Denise is interested in breeding Dalmatians (a breed of dog).
She looks round for a suitable female dog (known as a bitch), and goes to see Carl, who sells Dalmatian puppies with a fully documented pedigree going back three generations. After Carl explains the pedigree, including the fact that it includes Cruella, a former winner at Tuft’s Dog Show, she buys Bella, a bitch, for £500.After a year Bella has her own litter of four puppies, but it appears that something has gone seriously wrong as the puppies lack most of the spots which are characteristic of Dalmatians.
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Denise investigates the pedigree, and it turns out to have been faked. Bella is not a descendant of Cruella, but instead comes from a line of bitches that are liable to produce offspring without spots. Bella and her puppies are virtually worthless.Denise calculates that, in addition to the £500, she has wasted £1000 on veterinary bills and upkeep for Bella, and that, if Bella had been of the pedigree described, she would have been able to sell the new puppies for £500 each.Advise Denise.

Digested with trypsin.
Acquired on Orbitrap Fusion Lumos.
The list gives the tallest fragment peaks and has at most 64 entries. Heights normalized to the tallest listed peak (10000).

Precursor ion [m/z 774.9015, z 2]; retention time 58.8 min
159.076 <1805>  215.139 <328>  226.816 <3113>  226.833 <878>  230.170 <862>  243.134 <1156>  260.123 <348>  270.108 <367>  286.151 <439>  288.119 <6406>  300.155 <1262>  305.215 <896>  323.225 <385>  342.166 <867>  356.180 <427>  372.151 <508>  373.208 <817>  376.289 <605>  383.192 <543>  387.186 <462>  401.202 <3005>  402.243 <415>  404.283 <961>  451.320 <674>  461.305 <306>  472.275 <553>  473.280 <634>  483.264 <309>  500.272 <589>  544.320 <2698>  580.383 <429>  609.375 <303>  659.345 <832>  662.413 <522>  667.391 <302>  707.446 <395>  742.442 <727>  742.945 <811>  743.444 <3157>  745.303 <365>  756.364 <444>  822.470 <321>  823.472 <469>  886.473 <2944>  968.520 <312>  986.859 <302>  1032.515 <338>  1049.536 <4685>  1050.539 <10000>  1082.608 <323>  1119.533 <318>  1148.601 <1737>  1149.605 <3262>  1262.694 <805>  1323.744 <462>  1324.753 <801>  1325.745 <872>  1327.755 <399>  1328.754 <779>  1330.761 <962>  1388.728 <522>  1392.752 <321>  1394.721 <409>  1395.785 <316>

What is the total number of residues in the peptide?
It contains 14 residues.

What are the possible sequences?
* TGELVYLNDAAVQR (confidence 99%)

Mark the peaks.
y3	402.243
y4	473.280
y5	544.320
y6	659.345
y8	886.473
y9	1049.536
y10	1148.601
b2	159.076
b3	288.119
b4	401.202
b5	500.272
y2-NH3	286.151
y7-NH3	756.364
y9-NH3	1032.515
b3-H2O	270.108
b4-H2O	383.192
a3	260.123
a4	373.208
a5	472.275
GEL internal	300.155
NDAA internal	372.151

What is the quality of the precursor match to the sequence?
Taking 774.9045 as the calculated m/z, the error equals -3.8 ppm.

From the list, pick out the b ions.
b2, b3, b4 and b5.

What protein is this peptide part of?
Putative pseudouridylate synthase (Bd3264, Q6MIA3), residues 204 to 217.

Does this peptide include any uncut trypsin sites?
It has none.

Does it make any difference whether or not Carl knew the pedigree had been faked?In order to advise Denise, it is necessary to identify any legal principles upon which any claim she may bring would rely. These legal principles, upon which, any court would base it’s decision will be discussed in part one.Part two will focus on the different scenarios concerning Carl and any knowledge he did or didn’t have. This part will, of course, include the different effects Carl’s knowledge, or lack of such, would have on a claim brought by Denise. Any remedies and damages available to Denise will be identified in part three. Part four contains a breakdown of any financial details of loss and damages.Part One :It appears that the degree of importance1 of the pedigree was so great that ita) was so fundamentally important to the contract that it would be considered a term.b) induced Denise into the contract.